Confusing Words Clarified: Group S; Homonyms, Homophones, Homographs, Synonyms, Polysemes, etc. +
(lists of "S" sections that are organized into what for some people are confusing groups of words)
English can be very confusing; for example, a house burns up as it burns down, a form is being filled in as it is being filled out, and an alarm goes off by going on. How about when the stars are out, they are visible, but when the lights are out, they are invisible?
As you examine the groups of words in this unit, you will find many examples of confusions; sometimes, just one or two letters in a word can change its meaning completely. There are also times when two different words get confused because their meanings apply to things that are very similar.
Efforts have been made to help you grasp the meanings of various words that may be confusing so you can utilize them with greater accuracy in your communication.
If you have any problems understanding the pronunciation symbols, go to this Pronunciation Chart for clarifications.
Children like to scuff by dragging their feet through piles of leaves in the yard.2. To roughen or to scratch by wear: Before she could dance in her new high heels, it was necessary for her to scuff the soles of her shoes on the sidewalk so they wouldn't be slippery.
When he walked across the lawn, his left scuff caught on a twig. He didn't want to scuff his scuff(s) again so he took them off and started to scuff through the grass in his bare feet.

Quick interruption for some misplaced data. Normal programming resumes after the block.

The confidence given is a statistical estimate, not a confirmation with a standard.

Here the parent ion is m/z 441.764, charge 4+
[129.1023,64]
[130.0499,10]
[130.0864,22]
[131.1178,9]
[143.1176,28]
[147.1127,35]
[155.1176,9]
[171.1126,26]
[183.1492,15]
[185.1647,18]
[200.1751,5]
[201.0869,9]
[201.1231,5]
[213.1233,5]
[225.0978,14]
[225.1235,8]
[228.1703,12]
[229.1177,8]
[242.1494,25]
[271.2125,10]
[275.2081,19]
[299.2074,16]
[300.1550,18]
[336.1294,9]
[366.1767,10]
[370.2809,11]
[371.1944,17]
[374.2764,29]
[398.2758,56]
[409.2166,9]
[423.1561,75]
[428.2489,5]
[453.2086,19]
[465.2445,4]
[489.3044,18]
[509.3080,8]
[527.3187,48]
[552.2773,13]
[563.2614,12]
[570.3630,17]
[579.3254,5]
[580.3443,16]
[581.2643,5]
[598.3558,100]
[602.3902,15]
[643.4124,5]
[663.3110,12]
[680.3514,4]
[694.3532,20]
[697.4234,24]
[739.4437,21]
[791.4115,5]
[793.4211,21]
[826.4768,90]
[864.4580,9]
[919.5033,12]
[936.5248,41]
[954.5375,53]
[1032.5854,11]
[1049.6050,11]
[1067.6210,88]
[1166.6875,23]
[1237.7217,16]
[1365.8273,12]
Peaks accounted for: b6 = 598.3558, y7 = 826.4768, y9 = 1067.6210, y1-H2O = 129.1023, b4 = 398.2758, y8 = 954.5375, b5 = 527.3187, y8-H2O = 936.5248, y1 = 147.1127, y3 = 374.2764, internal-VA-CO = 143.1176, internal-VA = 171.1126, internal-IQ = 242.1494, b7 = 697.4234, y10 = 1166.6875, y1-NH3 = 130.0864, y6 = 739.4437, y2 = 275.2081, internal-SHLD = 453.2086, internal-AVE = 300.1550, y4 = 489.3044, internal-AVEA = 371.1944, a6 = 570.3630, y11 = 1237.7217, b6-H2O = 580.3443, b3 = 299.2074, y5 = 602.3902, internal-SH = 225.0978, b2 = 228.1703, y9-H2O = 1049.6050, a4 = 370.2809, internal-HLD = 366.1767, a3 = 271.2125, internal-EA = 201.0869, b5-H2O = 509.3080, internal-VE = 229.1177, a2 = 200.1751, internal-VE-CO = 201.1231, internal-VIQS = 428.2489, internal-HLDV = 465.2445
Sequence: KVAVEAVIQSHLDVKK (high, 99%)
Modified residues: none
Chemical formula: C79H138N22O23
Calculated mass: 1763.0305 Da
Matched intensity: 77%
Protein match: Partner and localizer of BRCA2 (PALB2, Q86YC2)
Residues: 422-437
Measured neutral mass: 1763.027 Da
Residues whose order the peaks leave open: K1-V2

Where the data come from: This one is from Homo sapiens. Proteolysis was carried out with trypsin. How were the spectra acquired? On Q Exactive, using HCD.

As he was walking, his kitten ran to meet him and he picked her up by the scruff of her neck to carry her into the house.
2. The skeleton head bone of a vertebrate which encloses and protects the brain and other delicate parts in that part of the body: In the museum I saw the skull believed to be that of the oldest primate in the world.
They knew they were in danger when their scull hit a skull floating in the river.
The local sculptor created a magnificent sculpture for the new municipal building.
2. An essentially landlocked body of saltwater of secondary size to the ocean: The Mediterranean Sea is a beautiful blue during the summer.
3. The heaving motion of the surface of a large body of water: The rough sea caused the ship to toss up and down just before Jack and Jill arrived in the English Channel.
4. A gathering of vast dimensions: From Lucy's balcony, she could watch the sea of faces gathered in the town square below.
2. To recognize, to understand, or to suppose: Looking at the sales figures, Mr. Smith can see a steady decline in profits.
Investors were never able to see this turn in the stock market coming.
We asked our California friends if they can see the sea from their house.
2. The space between the wooden planks on a ship: The sailors used pitch to fill the seam that was leaking.
3. A thin layer of something lying between sections of a different substance: We could see the seam of silver ore glinting in the dark rock.
2. To have a quality, appearance, etc., that shows or suggests a particular characteristic, feeling, etc.: What they're doing doesn't seem right to me.
It would seem that the seam in the tent doesn’t keep the rain out.
The difference between a kiss and a sewing machine is this; one sews seams nice and the other seems so nice.
It seemed to her that the seamstress seamed the torn place in her coat so well that the seam was invisible.